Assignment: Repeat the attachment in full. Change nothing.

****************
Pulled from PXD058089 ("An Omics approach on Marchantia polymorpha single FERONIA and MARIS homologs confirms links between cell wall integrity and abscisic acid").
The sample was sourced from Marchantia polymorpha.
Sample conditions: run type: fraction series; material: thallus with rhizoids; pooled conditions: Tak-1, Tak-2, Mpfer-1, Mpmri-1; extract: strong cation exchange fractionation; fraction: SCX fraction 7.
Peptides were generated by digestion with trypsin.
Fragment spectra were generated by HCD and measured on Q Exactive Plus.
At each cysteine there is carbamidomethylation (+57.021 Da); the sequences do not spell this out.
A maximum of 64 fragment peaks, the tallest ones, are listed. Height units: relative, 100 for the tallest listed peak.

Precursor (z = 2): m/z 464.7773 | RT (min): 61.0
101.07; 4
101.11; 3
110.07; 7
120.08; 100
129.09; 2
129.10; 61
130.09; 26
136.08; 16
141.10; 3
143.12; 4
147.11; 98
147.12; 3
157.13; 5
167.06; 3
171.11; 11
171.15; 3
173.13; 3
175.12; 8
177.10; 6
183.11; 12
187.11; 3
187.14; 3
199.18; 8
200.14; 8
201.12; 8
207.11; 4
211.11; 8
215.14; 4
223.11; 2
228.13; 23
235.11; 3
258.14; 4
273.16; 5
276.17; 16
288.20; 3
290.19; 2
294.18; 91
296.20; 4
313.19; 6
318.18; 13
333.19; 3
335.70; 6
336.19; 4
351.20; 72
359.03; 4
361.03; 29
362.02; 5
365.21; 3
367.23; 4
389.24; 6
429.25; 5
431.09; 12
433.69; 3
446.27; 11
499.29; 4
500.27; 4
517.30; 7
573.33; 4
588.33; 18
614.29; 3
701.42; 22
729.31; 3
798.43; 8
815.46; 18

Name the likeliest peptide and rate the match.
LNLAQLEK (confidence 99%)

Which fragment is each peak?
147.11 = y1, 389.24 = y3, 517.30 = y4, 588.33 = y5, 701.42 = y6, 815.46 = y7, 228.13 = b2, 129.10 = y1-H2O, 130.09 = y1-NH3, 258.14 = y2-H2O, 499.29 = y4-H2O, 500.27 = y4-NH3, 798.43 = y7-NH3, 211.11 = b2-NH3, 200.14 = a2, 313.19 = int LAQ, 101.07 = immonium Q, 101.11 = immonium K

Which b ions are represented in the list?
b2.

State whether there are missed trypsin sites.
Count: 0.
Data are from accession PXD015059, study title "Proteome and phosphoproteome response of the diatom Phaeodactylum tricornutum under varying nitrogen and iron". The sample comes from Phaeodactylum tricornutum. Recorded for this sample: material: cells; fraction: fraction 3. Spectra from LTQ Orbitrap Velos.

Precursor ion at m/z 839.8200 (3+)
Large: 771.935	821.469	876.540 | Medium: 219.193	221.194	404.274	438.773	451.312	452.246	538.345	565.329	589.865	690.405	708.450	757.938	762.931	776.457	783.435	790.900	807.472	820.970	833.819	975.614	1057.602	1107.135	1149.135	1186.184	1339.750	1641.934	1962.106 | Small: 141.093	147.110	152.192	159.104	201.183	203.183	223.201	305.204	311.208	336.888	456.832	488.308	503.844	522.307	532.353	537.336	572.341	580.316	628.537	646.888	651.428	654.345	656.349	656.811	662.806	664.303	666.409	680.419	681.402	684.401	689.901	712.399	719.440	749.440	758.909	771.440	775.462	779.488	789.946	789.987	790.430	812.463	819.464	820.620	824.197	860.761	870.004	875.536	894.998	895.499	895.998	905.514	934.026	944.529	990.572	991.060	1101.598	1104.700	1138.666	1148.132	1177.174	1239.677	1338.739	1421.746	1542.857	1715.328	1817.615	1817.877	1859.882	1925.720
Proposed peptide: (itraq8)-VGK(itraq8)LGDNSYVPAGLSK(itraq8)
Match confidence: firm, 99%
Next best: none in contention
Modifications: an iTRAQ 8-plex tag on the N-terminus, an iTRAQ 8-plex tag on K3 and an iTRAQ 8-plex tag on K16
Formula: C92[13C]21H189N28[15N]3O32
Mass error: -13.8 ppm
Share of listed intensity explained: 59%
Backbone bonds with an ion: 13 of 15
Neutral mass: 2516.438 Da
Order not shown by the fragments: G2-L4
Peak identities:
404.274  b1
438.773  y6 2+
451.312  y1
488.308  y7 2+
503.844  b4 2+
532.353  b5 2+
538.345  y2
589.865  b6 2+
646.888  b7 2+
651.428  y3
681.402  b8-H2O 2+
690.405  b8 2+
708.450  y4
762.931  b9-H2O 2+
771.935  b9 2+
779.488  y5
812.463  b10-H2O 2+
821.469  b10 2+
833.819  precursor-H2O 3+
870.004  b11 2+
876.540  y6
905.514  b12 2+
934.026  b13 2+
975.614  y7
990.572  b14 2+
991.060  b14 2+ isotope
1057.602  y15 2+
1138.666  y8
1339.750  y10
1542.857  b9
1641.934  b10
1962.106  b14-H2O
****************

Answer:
Pulled from PXD058089 ("An Omics approach on Marchantia polymorpha single FERONIA and MARIS homologs confirms links between cell wall integrity and abscisic acid").
The sample was sourced from Marchantia polymorpha.
Sample conditions: run type: fraction series; material: thallus with rhizoids; pooled conditions: Tak-1, Tak-2, Mpfer-1, Mpmri-1; extract: strong cation exchange fractionation; fraction: SCX fraction 7.
Peptides were generated by digestion with trypsin.
Fragment spectra were generated by HCD and measured on Q Exactive Plus.
At each cysteine there is carbamidomethylation (+57.021 Da); the sequences do not spell this out.
A maximum of 64 fragment peaks, the tallest ones, are listed. Height units: relative, 100 for the tallest listed peak.

Precursor (z = 2): m/z 464.7773 | RT (min): 61.0
101.07; 4
101.11; 3
110.07; 7
120.08; 100
129.09; 2
129.10; 61
130.09; 26
136.08; 16
141.10; 3
143.12; 4
147.11; 98
147.12; 3
157.13; 5
167.06; 3
171.11; 11
171.15; 3
173.13; 3
175.12; 8
177.10; 6
183.11; 12
187.11; 3
187.14; 3
199.18; 8
200.14; 8
201.12; 8
207.11; 4
211.11; 8
215.14; 4
223.11; 2
228.13; 23
235.11; 3
258.14; 4
273.16; 5
276.17; 16
288.20; 3
290.19; 2
294.18; 91
296.20; 4
313.19; 6
318.18; 13
333.19; 3
335.70; 6
336.19; 4
351.20; 72
359.03; 4
361.03; 29
362.02; 5
365.21; 3
367.23; 4
389.24; 6
429.25; 5
431.09; 12
433.69; 3
446.27; 11
499.29; 4
500.27; 4
517.30; 7
573.33; 4
588.33; 18
614.29; 3
701.42; 22
729.31; 3
798.43; 8
815.46; 18

Name the likeliest peptide and rate the match.
LNLAQLEK (confidence 99%)

Which fragment is each peak?
147.11 = y1, 389.24 = y3, 517.30 = y4, 588.33 = y5, 701.42 = y6, 815.46 = y7, 228.13 = b2, 129.10 = y1-H2O, 130.09 = y1-NH3, 258.14 = y2-H2O, 499.29 = y4-H2O, 500.27 = y4-NH3, 798.43 = y7-NH3, 211.11 = b2-NH3, 200.14 = a2, 313.19 = int LAQ, 101.07 = immonium Q, 101.11 = immonium K

Which b ions are represented in the list?
b2.

State whether there are missed trypsin sites.
Count: 0.
Data are from accession PXD015059, study title "Proteome and phosphoproteome response of the diatom Phaeodactylum tricornutum under varying nitrogen and iron". The sample comes from Phaeodactylum tricornutum. Recorded for this sample: material: cells; fraction: fraction 3. Spectra from LTQ Orbitrap Velos.

Precursor ion at m/z 839.8200 (3+)
Large: 771.935	821.469	876.540 | Medium: 219.193	221.194	404.274	438.773	451.312	452.246	538.345	565.329	589.865	690.405	708.450	757.938	762.931	776.457	783.435	790.900	807.472	820.970	833.819	975.614	1057.602	1107.135	1149.135	1186.184	1339.750	1641.934	1962.106 | Small: 141.093	147.110	152.192	159.104	201.183	203.183	223.201	305.204	311.208	336.888	456.832	488.308	503.844	522.307	532.353	537.336	572.341	580.316	628.537	646.888	651.428	654.345	656.349	656.811	662.806	664.303	666.409	680.419	681.402	684.401	689.901	712.399	719.440	749.440	758.909	771.440	775.462	779.488	789.946	789.987	790.430	812.463	819.464	820.620	824.197	860.761	870.004	875.536	894.998	895.499	895.998	905.514	934.026	944.529	990.572	991.060	1101.598	1104.700	1138.666	1148.132	1177.174	1239.677	1338.739	1421.746	1542.857	1715.328	1817.615	1817.877	1859.882	1925.720
Proposed peptide: (itraq8)-VGK(itraq8)LGDNSYVPAGLSK(itraq8)
Match confidence: firm, 99%
Next best: none in contention
Modifications: an iTRAQ 8-plex tag on the N-terminus, an iTRAQ 8-plex tag on K3 and an iTRAQ 8-plex tag on K16
Formula: C92[13C]21H189N28[15N]3O32
Mass error: -13.8 ppm
Share of listed intensity explained: 59%
Backbone bonds with an ion: 13 of 15
Neutral mass: 2516.438 Da
Order not shown by the fragments: G2-L4
Peak identities:
404.274  b1
438.773  y6 2+
451.312  y1
488.308  y7 2+
503.844  b4 2+
532.353  b5 2+
538.345  y2
589.865  b6 2+
646.888  b7 2+
651.428  y3
681.402  b8-H2O 2+
690.405  b8 2+
708.450  y4
762.931  b9-H2O 2+
771.935  b9 2+
779.488  y5
812.463  b10-H2O 2+
821.469  b10 2+
833.819  precursor-H2O 3+
870.004  b11 2+
876.540  y6
905.514  b12 2+
934.026  b13 2+
975.614  y7
990.572  b14 2+
991.060  b14 2+ isotope
1057.602  y15 2+
1138.666  y8
1339.750  y10
1542.857  b9
1641.934  b10
1962.106  b14-H2O